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On an October afternoon in 1997, hundreds of students, alums and faculty gathered to celebrate the 25th anniversary of the opening of Yard dorms to women. Near Canaday Hall, a gate was dedicated to the contributions that women have made to the College.
On one side of the new Anne Dudley Bradstreet gate, a plaque was unveiled to immortalize the words of the female, Puritan poet: “I came into this Country, where I found a new World and new manners at which my heart rose.”
At a reception that day, then-Dean of the Faculty Jeremy R. Knowles offered a toast.
“Today we celebrate women at Harvard,” Knowles said. “The era of the incompletely opened gate is over.”
A year-and-a-half ago, we set out to investigate just how open Harvard’s gates are to women. With the backing of the Christopher J. Georges Fellowship and the Nieman Foundation, we embarked on a project, ambitiously titled “Are The Barriers Broken?: Investigating The Status of Women at Harvard.”
We found that indeed, the University has made room for women—today’s Harvard is one where women have held nearly every post short of president.
But some problems persist for women here. Harvard is a 367-year-old institution, founded by men, for men, where the disciplinary boards and the tenure system were created without women in mind.
The College’s Administrative Board, which deals with disciplinary and academic infraction, was created in 1890, 53 years before Harvard classes went coed. Now, it renders decisions the most complicated type of case involving men and women: sexual assault.
On the grounds that many “he said, she said” cases of sexual assault are too murky to be fully investigated by the Ad Board, Dean of the College Harry R. Lewis ’68 pushed through a change to Ad Board policy last year, requiring that alleged victims present more evidence before the Board would hear a case. The change ignited a wave of protest from activists on campus and turned a spotlight on the difficulty the University has in adjudicating rape cases and providing the right resources for victims of sexual assault (See “Burden of Proof,” page 10).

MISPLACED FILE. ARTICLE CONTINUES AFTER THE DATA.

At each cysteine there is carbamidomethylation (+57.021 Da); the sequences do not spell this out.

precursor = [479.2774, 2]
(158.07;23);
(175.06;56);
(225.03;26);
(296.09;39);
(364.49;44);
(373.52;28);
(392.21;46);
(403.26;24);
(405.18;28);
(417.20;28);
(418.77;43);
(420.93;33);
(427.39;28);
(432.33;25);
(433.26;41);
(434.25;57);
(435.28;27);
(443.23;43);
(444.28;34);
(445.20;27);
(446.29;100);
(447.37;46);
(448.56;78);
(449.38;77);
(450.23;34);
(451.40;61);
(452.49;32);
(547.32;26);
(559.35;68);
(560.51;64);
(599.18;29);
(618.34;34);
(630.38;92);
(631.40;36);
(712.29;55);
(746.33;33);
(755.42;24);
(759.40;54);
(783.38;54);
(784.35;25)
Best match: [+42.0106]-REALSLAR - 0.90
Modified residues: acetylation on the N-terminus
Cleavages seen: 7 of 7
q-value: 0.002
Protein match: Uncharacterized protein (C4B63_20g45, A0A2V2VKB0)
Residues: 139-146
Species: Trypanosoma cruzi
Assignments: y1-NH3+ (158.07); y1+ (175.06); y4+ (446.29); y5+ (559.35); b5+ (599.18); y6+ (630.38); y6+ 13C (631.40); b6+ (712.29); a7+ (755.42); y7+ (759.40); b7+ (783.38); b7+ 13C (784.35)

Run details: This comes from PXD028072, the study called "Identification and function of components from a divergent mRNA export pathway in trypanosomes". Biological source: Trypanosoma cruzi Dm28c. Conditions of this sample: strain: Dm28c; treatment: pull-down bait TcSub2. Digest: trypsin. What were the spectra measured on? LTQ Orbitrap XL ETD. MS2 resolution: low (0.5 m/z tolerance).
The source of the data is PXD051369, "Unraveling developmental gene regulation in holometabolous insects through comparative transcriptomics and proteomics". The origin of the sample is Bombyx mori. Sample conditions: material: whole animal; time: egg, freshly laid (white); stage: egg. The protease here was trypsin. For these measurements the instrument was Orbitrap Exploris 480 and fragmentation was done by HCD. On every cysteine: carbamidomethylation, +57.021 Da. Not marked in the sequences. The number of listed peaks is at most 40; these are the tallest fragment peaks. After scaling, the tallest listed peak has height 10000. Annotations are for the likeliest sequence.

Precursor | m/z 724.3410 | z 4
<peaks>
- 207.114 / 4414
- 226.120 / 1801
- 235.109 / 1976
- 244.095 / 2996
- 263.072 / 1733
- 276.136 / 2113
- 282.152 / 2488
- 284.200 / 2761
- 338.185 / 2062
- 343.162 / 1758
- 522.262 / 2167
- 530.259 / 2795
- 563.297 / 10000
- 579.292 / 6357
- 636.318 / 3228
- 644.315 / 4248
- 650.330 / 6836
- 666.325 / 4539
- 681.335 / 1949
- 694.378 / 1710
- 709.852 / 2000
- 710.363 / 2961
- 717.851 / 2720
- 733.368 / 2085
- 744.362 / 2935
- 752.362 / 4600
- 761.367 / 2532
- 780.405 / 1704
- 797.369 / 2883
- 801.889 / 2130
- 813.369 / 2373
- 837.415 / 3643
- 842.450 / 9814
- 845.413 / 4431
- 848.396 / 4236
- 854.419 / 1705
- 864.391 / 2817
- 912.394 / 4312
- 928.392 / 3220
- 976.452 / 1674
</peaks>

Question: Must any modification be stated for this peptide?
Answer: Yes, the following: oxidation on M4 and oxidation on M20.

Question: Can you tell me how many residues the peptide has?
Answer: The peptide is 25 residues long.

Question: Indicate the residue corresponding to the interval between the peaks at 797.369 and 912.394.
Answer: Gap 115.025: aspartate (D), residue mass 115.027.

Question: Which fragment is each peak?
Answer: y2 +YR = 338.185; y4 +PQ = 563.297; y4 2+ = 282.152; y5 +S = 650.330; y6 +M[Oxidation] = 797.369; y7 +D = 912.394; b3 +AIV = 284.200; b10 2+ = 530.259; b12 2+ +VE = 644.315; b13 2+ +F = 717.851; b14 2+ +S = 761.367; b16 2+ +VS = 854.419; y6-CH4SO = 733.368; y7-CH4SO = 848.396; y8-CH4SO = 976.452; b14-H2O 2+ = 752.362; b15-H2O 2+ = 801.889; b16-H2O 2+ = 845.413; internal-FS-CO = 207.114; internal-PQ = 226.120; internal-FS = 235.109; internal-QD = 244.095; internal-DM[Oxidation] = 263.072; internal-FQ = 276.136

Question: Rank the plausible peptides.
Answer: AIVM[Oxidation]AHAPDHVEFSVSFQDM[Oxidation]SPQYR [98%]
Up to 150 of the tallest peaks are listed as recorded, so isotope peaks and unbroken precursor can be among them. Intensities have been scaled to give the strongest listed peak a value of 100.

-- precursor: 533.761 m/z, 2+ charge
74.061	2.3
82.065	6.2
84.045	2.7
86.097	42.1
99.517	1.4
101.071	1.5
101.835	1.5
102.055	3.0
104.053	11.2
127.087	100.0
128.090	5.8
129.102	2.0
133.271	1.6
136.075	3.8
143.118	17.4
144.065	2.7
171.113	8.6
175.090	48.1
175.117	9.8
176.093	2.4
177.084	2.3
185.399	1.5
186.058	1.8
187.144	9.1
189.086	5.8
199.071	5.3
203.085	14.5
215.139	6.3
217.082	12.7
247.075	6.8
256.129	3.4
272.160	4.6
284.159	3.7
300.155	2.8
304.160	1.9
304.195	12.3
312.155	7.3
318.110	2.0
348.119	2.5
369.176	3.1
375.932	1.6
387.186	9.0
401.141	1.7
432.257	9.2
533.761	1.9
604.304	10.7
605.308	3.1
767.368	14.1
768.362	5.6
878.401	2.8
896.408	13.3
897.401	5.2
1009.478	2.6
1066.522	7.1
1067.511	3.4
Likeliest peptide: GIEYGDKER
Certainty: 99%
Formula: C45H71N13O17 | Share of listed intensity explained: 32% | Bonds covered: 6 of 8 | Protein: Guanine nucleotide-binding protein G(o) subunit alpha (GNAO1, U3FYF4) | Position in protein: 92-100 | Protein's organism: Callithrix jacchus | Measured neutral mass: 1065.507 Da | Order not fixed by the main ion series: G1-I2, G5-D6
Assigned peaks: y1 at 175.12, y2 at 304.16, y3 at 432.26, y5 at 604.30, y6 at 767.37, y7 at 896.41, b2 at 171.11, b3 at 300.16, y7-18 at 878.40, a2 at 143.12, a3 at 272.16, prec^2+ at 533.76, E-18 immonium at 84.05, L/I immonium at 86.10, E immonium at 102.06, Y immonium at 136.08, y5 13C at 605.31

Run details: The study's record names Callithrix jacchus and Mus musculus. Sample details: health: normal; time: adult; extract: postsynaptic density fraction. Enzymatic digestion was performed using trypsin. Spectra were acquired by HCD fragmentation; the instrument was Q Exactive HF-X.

And while Harvard made great strides in the 1990s towards increasing the number of tenured women on the Faculty, many say the barriers keeping women from getting tenure here are as strong as ever. Thirty out of 42 women professors who responded to a Crimson survey last fall said they felt the tenure system should be changed (See “Crashing the Club,” page 26).
These issues, of course, are not limited to this university. When we looked outside Harvard’s gates and organized a discussion among higher education’s top female leaders, we learned of similar struggles at other schools like Princeton and the University of Pennsylvania (See “Women at the Helm,” page 22).
At Harvard, in myriad other ways—from physical details like the University’s portraits (See “Men Rule These Walls,” page 5) to chronic, national problems like the paucity of women in the sciences (See “See No Evil,” page 16)—the culture of the University is often old, male and slow to change.
And Radcliffe—the one part of Harvard that was once geared solely towards women—now grapples with a coeducational mission mandating broad academic scholarship and a “commitment to women, gender and society” (See “Is This Mission Impossible?” page 7).
At the end of the 1997 gate dedication ceremony, the crowd rose and sang an old University standard, “Fair Harvard.”
But the version the audience read in their programs was not the original, written in 1811. A reference to the University’s “sons” in the first line of the song had been subtly replaced by the gender-neutral “we.”
The “we” compromise—negotiated by Knowles just in time for the 25th anniversary celebration of a coed Yard—exemplifies a sincere, if superficial, effort to include women in Harvard parlance.
The Bradstreet Gate was also meant to symbolize the complete arrival of women at the College, but even her story is not as simple as the plaque suggests.
In fact, the quote appears in a letter from Bradstreet to her children— written just a few years before her death—in which she expresses anger at living in a new, foreign world before she “submitted to it.”
“I changed my condition and was marryed, and came into this country, where I found a new world and new manners, at which my heart rose [in protest],” she wrote in the letter. “But after I was convinced it was the way of God, I submitted to it and joined to the church at Boston.”
More than 300 years after Bradstreet wrote these words, her experience was distorted and obscured to fit a plaque celebrating the equality of women—for a gate into a University that has never had an easy time incorporating them.
With this project, we hope to create a more complete record and to foster a deeper understanding of the experiences of women on Harvard’s campus today.
As this investigation reveals, women may have passed through the gates, but subtle obstacles still stand in their way.
LAUREN R. DORGAN
ANNE K. KOFOL
KATE L. RAKOCZY
CATHERINE E. SHOICHET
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